Should a housing repairs portal use icons, images, photos and videos to help tenants to diagnose their repairs? When used intelligently, to aid tenant and staff understanding, they can provide a much better experience for all. But even now, visual imagery is not always used to its best advantage, and sometimes not used at all.
Some Housing Associations and local government housing departments approach their tenant repairs portal without properly considering their customer.
And it’s easy to see how this can happen. It’s simple to adopt a “fill in the form and tell us what needs repairing” approach.
But, in terms of customer service, this can be really unhelpful and lead to poor uptake of the tenant portal. Given the option, would we as customers, prefer to fill in a large form, or pick up the phone to get a repair scheduled?
Sometimes the user is only presented one dialogue box at a time. Which means they won’t know how much information to give, or what other questions are coming.
This can be very frustrating for the tenant.
And it becomes even more tricky if the repair takes some explaining. Do you really want your tenant to write a short online essay? Or, equally unhelpful, not give them the room to fully explain the repair, due to a badly laid out set of forms?
Similarly, where English is not the customers’ first language, wading through multiple text forms is difficult. More than that, it can be stressful, especially if they have an urgent repair and can’t work out how to use the portal.
So, one way to improve the customer’s experience of your tenant repairs portal, is to present it using pictures and diagrams. Sometimes, when choosing from a list of all types of repairs, it makes sense to use icons:
Icons, alongside the text labels, make it easy to pick out the type of repair you want. And, even if English isn’t the tenants first language, they will recognise the various repair categories.
Don’t underestimate the importance of a good, web-friendly, responsive design that works across mobile phones and tablets, too.
Repairs portals designed to fit in seamlessly with your website look and feel, also adds to the customer’s experience.
And once the repair type is chosen, the portal can offer more help by showing images of the various repair sub-topics.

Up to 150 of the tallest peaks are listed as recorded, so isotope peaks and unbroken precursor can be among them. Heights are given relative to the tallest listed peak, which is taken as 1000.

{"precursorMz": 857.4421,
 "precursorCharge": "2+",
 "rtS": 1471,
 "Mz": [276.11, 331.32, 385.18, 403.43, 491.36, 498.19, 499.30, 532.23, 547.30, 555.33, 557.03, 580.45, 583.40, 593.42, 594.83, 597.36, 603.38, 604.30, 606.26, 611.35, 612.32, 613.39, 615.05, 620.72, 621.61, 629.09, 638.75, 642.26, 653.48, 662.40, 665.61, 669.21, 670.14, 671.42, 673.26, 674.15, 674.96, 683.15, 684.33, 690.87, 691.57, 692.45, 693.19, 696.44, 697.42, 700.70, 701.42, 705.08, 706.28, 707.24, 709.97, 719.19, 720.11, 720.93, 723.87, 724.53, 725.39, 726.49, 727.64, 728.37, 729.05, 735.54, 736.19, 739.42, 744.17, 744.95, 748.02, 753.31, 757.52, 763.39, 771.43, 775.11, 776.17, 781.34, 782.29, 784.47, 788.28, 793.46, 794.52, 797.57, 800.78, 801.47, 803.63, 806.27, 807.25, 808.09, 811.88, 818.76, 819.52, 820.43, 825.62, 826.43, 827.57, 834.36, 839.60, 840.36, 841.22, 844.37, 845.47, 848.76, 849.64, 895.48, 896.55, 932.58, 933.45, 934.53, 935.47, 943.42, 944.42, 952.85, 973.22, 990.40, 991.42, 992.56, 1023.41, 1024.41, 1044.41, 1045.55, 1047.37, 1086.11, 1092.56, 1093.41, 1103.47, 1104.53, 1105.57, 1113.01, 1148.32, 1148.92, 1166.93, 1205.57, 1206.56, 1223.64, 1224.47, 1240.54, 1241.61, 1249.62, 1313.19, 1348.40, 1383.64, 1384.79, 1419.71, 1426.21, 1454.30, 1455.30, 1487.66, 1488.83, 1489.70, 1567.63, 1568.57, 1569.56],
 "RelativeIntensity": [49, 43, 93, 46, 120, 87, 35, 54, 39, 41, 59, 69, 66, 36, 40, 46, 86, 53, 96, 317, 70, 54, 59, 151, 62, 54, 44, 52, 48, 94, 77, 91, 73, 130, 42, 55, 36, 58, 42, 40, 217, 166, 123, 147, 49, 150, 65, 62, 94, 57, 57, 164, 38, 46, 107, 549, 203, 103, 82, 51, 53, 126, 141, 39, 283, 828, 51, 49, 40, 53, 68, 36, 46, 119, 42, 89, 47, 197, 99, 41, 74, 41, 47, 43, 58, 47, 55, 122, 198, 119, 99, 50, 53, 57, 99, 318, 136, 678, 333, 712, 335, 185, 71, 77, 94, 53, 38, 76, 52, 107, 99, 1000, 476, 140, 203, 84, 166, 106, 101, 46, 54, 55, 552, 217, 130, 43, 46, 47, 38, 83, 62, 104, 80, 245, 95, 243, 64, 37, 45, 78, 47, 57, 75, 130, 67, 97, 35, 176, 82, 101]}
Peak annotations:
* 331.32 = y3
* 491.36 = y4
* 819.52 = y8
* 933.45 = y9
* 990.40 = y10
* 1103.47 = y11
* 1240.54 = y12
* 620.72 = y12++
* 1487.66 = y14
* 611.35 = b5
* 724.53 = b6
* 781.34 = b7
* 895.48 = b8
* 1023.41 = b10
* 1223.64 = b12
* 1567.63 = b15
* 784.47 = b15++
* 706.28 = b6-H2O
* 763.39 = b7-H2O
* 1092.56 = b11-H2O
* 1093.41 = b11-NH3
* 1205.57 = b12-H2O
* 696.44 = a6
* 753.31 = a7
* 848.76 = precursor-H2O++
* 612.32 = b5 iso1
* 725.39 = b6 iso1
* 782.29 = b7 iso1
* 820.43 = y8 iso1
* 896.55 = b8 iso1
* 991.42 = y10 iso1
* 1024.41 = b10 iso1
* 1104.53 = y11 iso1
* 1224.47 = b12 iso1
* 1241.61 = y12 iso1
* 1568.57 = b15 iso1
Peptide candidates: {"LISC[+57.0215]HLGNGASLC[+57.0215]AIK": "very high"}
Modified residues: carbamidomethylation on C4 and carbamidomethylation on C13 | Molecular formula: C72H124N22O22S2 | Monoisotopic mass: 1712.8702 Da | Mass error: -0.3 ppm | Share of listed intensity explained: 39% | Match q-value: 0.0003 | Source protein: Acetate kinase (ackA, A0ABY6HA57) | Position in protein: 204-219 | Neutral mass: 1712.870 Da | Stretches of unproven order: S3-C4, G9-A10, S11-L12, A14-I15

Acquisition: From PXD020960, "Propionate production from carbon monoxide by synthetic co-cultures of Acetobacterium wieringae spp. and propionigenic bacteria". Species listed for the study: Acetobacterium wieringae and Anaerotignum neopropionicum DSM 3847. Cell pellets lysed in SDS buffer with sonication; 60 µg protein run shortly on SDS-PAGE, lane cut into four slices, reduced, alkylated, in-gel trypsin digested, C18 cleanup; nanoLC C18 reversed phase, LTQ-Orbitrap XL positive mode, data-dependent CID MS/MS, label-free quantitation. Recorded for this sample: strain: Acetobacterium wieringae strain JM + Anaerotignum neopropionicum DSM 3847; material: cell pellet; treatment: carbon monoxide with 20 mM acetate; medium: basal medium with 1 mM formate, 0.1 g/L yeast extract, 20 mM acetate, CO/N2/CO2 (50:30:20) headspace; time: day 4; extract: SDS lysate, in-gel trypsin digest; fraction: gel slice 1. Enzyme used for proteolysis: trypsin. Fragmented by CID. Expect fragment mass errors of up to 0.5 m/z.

Now, even if customers aren’t sure what to call the item, they can see pictures of the items themselves.
Good tenant repairs portals also allow the tenant to click on the images, to step through the diagnosis.
In this digital age, technically savvy customers are used to taking photos on their mobile devices. So they may well expect to be able to send a picture of the item in need of repair.
Any decent tenant repairs portal should allow that, so that customers’ photos can be sent to the host housing management system.
What better way to explain the repair than with a photo?
And the big brother of photography is video, which is a great way to explain something.
As an example, in diagnosing ‘no heating’, the tenant repairs portal might suggest a couple of things:
But, rather than just ending the diagnostic there, the tenant repairs portal could be very helpful. For example, it could offer a help button that shows them (via video) how to set the programmer and override the timer.
And if they were using Keyfax with intelligent scripting, they could be even more helpful.
By using the information about the customers boiler type, the portal could direct them to the exact boiler model they have installed. And present a video of exactly how to do this.
The videos can be from a variety of sources:
Most are freely available on YouTube.
Housing providers can provide much more than an explanation of who has responsibility for a repair. With video, they can greatly improve the customers’ feeling of being looked after by their landlord. This will keep tenants coming back to the portal for more, and they will rate their customer service highly.
So, that’s a fairly watertight case for using icons, images, photos and video in your repairs portal.
However, the tenant repairs portal often offers fewer repairs than the customer contact centre can raise. For example, not many repair portals allow tenants to order a whole new kitchen!
Which raises the question, is there scope to help the customer service staff in the same way, with images?
Whatever is good for tenants using the repairs portal, is also useful for customer service staff in the contact centre.
Typically, the customer service team is able to raise a greater variety of repairs from inbound calls. And they can be more detailed, which might need a deeper understanding of the item needing repair.
Understandably, more detailed repairs are easier to understand when they are displayed as images:
These images are great for understanding, but good repairs diagnostics go even further.
For example, if the tenant knows that their window has a broken espagnolette fastener, how would the advisor know what that is?
It is really useful to have a series of images that can be quickly referenced through an “Images” tab. Especially if those images followed the context of the questions.
So, the advisors have a ready-made library of helpful, related images and content to draw on.
And what if your customer service staff could access an online housing repairs training course Online Repairs Training.
Especially one that uses all of the images that they will see when using the repairs diagnostic in their job?
Using images this way, to help the advisor and tenant, is a sure-fire way to improve your customer service. It will also improve your chances of moving more customers online, if the portal is easy to use and friendly on the eye.